11th January 2008 at 00:00
Q: When we were last inspected, I tried to track down my inspector to get feedback but it proved impossible because he was in continuous meetings. We are in special measures and have inspectors returning who will be expecting us to have improved but I don't know what I need to improve on because I didn't get feedback. We have been told that the new inspectors will probably have the paperwork on us - isn't this unfair?

A: The inspector who comes to check on the school's progress while it is in special measures will not have access to the evidence forms from the school's last inspection. If teaching was an inspection issue, the monitoring inspector will want to see what the school has done to improve teaching. That should not be dependent on the observations from the previous inspection but on school managers' monitoring of teaching and learning and the feedback, guidance and support they have given to teachers.

Q: We are expecting a monitoring inspection in the next few weeks because we are in special measures. Can we expect two or three days? Do they come in on a Friday? Also, do these observations count towards our three hours of performance management observations for the year?

A: Depending on the circumstances and size of school, your first monitoring visit is likely to be just one or two days.

It may just be one inspector (not necessarily an HMI) but it could be more. The monitoring inspector should get to know the school quite well because they will visit - or at least keep in contact with the school - every term until they take the school out of special measures or it is fully reinspected after two years. Like routine (section 5) inspections, monitoring inspections can be on any day of the week, including Friday. Inspectors' lesson observations are not counted towards performance management.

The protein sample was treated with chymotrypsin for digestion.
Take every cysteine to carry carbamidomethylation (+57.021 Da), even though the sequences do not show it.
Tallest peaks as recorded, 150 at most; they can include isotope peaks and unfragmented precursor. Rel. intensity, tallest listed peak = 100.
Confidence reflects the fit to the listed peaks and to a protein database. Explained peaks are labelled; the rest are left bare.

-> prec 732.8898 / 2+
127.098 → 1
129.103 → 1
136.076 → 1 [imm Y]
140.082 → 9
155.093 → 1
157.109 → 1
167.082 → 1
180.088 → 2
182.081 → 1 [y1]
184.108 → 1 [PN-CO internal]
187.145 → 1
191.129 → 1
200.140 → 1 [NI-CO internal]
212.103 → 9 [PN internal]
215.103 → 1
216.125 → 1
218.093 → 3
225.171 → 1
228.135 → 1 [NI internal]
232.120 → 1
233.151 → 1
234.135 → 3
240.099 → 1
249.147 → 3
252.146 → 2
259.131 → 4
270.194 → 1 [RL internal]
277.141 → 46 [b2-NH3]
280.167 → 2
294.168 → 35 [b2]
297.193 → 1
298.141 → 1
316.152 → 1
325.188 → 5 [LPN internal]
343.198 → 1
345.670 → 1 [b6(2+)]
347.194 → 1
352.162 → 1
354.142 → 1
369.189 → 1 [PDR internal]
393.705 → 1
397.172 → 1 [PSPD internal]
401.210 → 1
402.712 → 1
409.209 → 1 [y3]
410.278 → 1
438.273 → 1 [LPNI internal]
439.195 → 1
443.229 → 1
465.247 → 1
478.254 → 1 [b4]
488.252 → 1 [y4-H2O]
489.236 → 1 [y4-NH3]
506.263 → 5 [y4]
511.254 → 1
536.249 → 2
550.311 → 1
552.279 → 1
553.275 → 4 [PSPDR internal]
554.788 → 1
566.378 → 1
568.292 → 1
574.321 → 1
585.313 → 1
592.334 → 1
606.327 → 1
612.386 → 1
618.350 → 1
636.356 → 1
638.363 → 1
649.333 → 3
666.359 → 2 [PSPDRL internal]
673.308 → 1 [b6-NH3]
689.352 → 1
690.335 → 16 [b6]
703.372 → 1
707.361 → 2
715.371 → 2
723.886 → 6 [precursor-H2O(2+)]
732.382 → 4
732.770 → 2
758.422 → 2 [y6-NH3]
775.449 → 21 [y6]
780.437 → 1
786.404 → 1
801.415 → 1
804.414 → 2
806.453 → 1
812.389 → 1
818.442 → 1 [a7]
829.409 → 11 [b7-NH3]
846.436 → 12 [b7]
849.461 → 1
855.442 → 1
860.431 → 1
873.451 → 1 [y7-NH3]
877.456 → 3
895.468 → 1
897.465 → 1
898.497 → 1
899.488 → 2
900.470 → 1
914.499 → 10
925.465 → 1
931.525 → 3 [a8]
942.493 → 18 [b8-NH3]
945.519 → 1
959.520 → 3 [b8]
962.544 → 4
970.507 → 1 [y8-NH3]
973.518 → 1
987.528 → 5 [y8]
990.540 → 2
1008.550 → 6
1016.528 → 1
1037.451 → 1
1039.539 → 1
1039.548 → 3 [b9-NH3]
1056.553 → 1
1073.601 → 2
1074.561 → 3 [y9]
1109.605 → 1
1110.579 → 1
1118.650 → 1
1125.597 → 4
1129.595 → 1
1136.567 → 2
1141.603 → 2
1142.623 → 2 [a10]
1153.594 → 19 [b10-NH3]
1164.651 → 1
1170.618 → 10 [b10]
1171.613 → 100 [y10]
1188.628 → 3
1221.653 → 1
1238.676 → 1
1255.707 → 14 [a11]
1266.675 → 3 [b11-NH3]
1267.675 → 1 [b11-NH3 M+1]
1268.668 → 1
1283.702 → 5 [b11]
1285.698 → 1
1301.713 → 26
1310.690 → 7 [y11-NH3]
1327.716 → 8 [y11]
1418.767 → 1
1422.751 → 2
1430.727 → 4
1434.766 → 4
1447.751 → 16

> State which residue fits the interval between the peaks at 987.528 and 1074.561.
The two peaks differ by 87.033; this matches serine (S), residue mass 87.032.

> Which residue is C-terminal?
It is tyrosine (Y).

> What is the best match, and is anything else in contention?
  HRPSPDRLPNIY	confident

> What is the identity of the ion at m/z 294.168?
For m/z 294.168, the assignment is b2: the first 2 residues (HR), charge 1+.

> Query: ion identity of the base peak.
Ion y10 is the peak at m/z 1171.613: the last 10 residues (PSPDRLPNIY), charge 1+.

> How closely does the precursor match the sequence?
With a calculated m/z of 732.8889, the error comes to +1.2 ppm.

Q: Are inspectors informed as to the length of service of each member of staff at a school and which staff are temporary and which are permanent? We have a mixed bag of long-term supply, temps and permanent staff.

A: They will only know this if the school tells them. I find it quite helpful to have this information so that I know, for example, whether staff with leadership responsibilities have only just taken them on or have had them for some time, so I usually make a point of asking, but it's a good idea for heads to volunteer the information even if the question hasn't been asked. Schools should always tell inspectors where classes have other than their usual teacher, but teachers on long-term supply are just as likely to be observed as others.

Selwyn Ward draws on years of inspection experience. The views expressed here are his own. To ask him a question, contact him at regularly answers your Ofsted questions on our forums at

Subscribe to get access to the content on this page.

If you are already a Tes/ Tes Scotland subscriber please log in with your username or email address to get full access to our back issues, CPD library and membership plus page.

Not a subscriber? Find out more about our subscription offers.
Subscribe now
Existing subscriber?
Enter subscription number


The guide by your side – ensuring you are always up to date with the latest in education.

Get Tes magazine online and delivered to your door. Stay up to date with the latest research, teacher innovation and insight, plus classroom tips and techniques with a Tes magazine subscription.
With a Tes magazine subscription you get exclusive access to our CPD library. Including our New Teachers’ special for NQTS, Ed Tech, How to Get a Job, Trip Planner, Ed Biz Special and all Tes back issues.

Subscribe now